Comparative transcriptomic analysis of the burkholderia cepacia tyrosine kinase bceF mutant reveals a role in tolerance to stress, biofilm formation, and virulence
Ferreira, Ana S.
Silva, Inês N.
Oliveira, Vítor H.
Becker, Jörg D.
Ryan, Robert P.
Moreira, Leonilde M.
Date of Issue2013
Singapore Centre on Environmental Life Sciences Engineering (SCELSE)
The bacterial tyrosine-kinase (BY-kinase) family comprises the major group of bacterial enzymes endowed with tyrosine kinase activity. We previously showed that the BceF protein from Burkholderia cepacia IST408 belongs to this BY-kinase family and is involved in the biosynthesis of the exopolysaccharide cepacian. However, little is known about the extent of regulation of this protein kinase activity. In order to examine this regulation, we performed a comparative transcriptome profile between the bceF mutant and wild-type B. cepacia IST408. The analyses led to identification of 630 genes whose expression was significantly changed. Genes with decreased expression in the bceF mutant were related to stress response, motility, cell adhesion, and carbon and energy metabolism. Genes with increased expression were related to intracellular signaling and lipid metabolism. Mutation of bceF led to reduced survival under heat shock and UV light exposure, reduced swimming motility, and alteration in biofilm architecture when grown in vitro. Consistent with some of these phenotypes, the bceF mutant demonstrated elevated levels of cyclic-di-GMP. Furthermore, BceF contributed to the virulence of B. cepacia for larvae of the Greater wax moth, Galleria mellonella. Taken together, BceF appears to play a considerable role in many cellular processes, including biofilm formation and virulence. As homologues of BceF occur in a number of pathogenic and plant-associated Burkholderia strains, the modulation of bacterial behavior through tyrosine kinase activity is most likely a widely occurring phenomenon.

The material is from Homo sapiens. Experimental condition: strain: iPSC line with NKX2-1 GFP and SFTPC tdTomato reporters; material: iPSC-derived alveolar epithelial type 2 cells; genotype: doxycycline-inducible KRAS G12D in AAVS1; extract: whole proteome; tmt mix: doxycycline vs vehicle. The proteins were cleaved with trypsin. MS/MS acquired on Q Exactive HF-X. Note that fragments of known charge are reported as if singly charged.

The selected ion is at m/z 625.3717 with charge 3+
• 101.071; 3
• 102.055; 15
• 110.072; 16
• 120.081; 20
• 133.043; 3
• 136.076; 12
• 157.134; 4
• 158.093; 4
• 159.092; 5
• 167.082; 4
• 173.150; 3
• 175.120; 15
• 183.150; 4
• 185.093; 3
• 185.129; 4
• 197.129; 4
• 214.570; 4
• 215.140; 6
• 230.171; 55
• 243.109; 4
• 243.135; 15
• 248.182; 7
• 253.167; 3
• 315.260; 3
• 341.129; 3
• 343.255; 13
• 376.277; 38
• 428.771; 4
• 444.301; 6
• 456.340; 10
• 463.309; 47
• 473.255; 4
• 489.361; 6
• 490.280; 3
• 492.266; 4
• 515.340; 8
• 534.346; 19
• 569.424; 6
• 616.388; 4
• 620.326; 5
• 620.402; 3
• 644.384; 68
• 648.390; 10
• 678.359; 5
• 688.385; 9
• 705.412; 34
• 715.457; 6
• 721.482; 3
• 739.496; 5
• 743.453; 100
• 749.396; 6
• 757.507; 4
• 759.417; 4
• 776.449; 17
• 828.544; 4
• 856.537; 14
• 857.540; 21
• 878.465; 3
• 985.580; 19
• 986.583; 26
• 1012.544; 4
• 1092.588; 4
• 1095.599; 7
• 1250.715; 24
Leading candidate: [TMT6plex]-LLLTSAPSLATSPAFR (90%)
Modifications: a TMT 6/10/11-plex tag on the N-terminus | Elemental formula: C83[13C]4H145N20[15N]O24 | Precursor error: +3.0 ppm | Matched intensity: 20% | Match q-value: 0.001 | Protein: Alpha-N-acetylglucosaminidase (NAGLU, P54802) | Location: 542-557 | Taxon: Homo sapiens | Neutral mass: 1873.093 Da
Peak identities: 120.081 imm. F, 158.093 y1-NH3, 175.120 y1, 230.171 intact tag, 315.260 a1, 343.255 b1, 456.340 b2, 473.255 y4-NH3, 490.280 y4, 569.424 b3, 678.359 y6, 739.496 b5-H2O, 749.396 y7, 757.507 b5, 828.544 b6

Applied and environmental microbiology
© 2013 American Society for Microbiology (ASM). This paper was published in Applied and Environmental Microbiology and is made available as an electronic reprint (preprint) with permission of American Society for Microbiology (ASM). The paper can be found at the following official DOI: [http://dx.doi.org/10.1128/AEM.00222-13]. One print or electronic copy may be made for personal use only. Systematic or multiple reproduction, distribution to multiple locations via electronic or other means, duplication of any material in this paper for a fee or for commercial purposes, or modification of the content of the paper is prohibited and is subject to penalties under law.